Written by Jessica Harlan
Throughout history, our presidents have made significant impact on the environment.
It’s Presidents Day, which is a good chance to look back over the forty-four presidents who have headed up the United States, and what environmental legacy they left behind. While environmental issues have been considered crucial over the past couple of decades, you might be surprised to know that presidents have been taking green actions for far longer than that.
Read on to learn about some of the most significant and lasting achievements made by our nation’s presidents.
Benjamin Harrison: The twenty-third president, who served from 1889 to 1893, signed the Forest Reserve Act of 1891, which allows presidents to set aside woodlands to be part of the public domain. He initially designated 13 million acres of woodlands to be protected, while his two successors, Grover Cleveland and William McKinley, put in 25 million and 7 million acres respectively. The creators of the act did it not just to protect the timber but also to help prevent disruption of the water supply at the headwaters of major rivers, and to protect wildlife.
Theodore Roosevelt: Our twenty-sixth president might be considered the granddaddy of conservation, at least from a presidential standpoint. He put millions of acres of woodlands into the public domain using the Forest Reserve Act, established the first federal bird reservations (creating a total of fifty-one during his administration), and created five national parks and 150 national forests.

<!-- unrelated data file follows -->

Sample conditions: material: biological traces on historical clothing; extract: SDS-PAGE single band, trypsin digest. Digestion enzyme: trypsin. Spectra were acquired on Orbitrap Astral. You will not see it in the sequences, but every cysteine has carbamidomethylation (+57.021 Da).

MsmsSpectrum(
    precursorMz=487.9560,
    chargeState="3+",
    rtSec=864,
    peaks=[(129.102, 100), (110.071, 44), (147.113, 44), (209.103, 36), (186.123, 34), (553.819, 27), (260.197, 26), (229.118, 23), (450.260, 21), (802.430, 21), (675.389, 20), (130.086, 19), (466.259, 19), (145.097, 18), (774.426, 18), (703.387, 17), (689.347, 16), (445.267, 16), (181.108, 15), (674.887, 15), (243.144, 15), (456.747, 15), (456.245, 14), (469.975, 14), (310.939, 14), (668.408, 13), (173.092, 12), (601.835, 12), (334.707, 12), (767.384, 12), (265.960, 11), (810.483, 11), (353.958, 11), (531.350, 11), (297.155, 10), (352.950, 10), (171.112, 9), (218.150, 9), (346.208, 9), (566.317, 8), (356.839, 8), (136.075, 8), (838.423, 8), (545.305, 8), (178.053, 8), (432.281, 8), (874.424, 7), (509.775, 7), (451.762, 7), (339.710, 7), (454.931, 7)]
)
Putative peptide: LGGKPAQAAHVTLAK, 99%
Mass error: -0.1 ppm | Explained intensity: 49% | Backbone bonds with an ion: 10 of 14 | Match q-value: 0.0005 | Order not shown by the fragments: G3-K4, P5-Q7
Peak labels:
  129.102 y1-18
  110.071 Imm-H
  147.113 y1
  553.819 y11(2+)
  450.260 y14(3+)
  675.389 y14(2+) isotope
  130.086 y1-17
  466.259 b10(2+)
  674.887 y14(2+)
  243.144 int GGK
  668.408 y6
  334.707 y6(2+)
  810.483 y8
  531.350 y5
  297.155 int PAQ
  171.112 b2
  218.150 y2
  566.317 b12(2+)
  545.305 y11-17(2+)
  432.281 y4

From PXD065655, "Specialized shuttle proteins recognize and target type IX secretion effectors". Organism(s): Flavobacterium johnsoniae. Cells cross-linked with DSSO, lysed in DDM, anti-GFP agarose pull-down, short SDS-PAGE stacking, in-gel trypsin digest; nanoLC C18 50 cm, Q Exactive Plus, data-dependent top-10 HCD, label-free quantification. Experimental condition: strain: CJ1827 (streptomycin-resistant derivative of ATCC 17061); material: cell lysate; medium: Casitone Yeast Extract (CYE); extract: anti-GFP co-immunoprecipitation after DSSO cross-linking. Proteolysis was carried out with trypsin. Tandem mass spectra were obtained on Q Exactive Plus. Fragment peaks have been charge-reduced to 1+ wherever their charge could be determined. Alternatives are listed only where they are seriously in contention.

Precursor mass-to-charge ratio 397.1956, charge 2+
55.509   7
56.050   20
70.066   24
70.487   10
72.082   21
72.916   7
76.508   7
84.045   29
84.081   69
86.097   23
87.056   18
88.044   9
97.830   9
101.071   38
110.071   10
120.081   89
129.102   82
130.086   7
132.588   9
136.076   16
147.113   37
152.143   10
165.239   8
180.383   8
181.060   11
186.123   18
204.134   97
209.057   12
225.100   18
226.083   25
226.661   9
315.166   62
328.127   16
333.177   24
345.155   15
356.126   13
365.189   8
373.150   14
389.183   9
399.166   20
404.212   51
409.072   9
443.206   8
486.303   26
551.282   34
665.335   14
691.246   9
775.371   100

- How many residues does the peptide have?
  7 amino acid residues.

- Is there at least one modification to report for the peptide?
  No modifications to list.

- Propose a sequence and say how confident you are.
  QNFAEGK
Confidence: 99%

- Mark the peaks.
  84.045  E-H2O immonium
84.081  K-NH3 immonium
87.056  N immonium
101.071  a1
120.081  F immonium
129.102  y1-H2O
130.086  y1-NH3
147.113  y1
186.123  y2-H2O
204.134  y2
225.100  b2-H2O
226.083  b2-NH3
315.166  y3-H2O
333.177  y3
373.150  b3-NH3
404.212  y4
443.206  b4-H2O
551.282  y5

John F. Kennedy: Environmental writer Rachel Carson’s book, Silent Spring, brought the dangers of DDT and other pesticides to Kennedy’s attention while in office,.He later had his Science Advisory Committee investigate DDT, which eventually led to its ban.
Lyndon B. Johnson: Shortly after taking office when John F. Kennedy was assassinated, Johnson outlined his “Great Society Plan” in his January 1965 State of the Union address. This far-reaching plan had environmental aspects that later resulted in Wilderness Act of 1964, the Land and Water Conservation Act of 1965, and the Endangered Species Preservation Act of 1966.
Richard Nixon: Nixon’s scandal and subsequent inglorious departure from office sadly overshadowed the numerous good things he did for the environment. Most people aren’t aware that he created the Environmental Protection Agency, and signed the Clean Air Act and the Safe Drinking Water Act. He also signed laws to protect wildlife.
Jimmy Carter: It’s no surprise that the president who went on to found Habitat for Humanity, which is known for its green building practices, also used his years in office to set in motion some lasting energy-saving measures. While in office, he created the Department of Energy with the idea that this office would explore clean and alternative fuels. He outlined the crucial need for this in a famous 1977 speech.
Bill Clinton: The environment was a major area of concern throughout Clinton’s two terms in office. During those 8 years, he protected more land than any other president since Theodore Roosevelt, despite detractors who thought some of that protected land would be better used for drilling or mining operations to help alleviate the energy crisis. He focused on clean, renewable energy and energy efficiency, earmarking more than $3 billion to be spent on clean energy technology. Under his administration, the EPA cracked down on emissions, smog, factory waste, and other pollutants.